Joseph Nye Interview: Conversations with History; Institute of International Studies, UC Berkeley
|Photo by Jane Scherr|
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I notice in looking at your books and articles, edited volumes, that you've often been a key figure in mobilizing discussion on a topical issue. For example, you've edited volumes on Japan, on the aftermath of the Gulf War, and so on. Do those academic efforts feed back, do you think, in the policy process?
I think so. A couple of the books, such as the ones you've mentioned, were undertaken when I was directing a group we called the Aspen Strategy Group, which had about thirty members who included academics and former government officials, plus some people from the Congress. The Aspen Strategy Group included Bent Scowcroft, Les Aspin, Bill Perry, Jim Woolsey, John Deutch -- these were people who wound up in government positions but who spent the time before that talking to each other, thinking through some of these problems. So the ideas that were in the books were also put directly into the minds of people who then wound up in policy positions. So you can think of academic ideas affecting government policies by what you might call a trickle-down effect. In other words, you write something, maybe somebody reads it who then distills it for a student who then becomes powerful. Or even think of the more direct effect: you could write an op-ed piece in The New York Times and maybe you get summarized for the Secretary of State or something. But the most powerful way is when you develop ideas with people who actually then go in and have their hands on the lever, or you get your own hands on the lever. And then the ideas are directly related to power.
Let's look at one debate, and that was the discussion in the United States, very intense in the early 1980s, about the decline of American power, which led you to write Bound to Lead: The Changing Nature of American Power. That was quite an intense debate and today it seems "gone with the wind" so to speak.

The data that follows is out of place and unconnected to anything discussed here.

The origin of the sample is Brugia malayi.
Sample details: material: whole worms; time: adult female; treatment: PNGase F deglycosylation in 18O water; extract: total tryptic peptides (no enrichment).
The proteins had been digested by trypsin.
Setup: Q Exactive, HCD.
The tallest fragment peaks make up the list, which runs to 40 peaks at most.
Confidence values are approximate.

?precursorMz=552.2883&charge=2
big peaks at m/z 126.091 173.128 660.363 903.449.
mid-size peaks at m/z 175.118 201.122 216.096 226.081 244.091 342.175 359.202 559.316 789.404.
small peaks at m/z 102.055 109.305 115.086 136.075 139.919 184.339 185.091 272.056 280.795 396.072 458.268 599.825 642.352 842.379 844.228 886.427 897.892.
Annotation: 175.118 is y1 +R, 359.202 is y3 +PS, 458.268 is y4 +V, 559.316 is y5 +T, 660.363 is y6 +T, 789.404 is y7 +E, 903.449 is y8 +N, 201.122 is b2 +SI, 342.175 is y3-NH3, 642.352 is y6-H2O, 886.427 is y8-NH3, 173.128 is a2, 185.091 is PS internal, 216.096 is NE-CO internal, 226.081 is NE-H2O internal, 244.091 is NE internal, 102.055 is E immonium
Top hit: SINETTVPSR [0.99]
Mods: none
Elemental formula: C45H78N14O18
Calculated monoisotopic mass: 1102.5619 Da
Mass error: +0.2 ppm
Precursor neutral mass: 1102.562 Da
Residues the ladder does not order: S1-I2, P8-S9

It's fascinating how much Americans can switch in their concerns and attitudes. But in the late 1980s, a majority of Americans believed that the United States was a declining power and that we were going to be overtaken first by Russia and then by Japan and Germany. There was a book that was written by the very good Yale historian, Paul Kennedy, called The Rise and Fall of the Great Powers, which was published in 1987 I think, and which would have been a fine history (is a fine history book); but he was persuaded to write a chapter or two at the end showing that the Americans were in decline just like every other great empire, like the British. That actually got him great sales.
It made a best-seller out of it, but I also think that it made a poor argument. I found this unconvincing in that I thought the analogy between Britain and America was incorrect, that the Americans weren't going to go through the same thing the British did. And so I wrote this book, Bound to Lead, in 1989, giving detailed reasons why the analogy to Britain was mistaken and why American power was different, and why it was likely to continue, both in the hard power (military and economic strength), but also in soft power (the cultural, ideological appeal of a country). And, in the decade that's past, I think the argument has held up pretty well, though I would admit that Paul got more of the royalties than I did.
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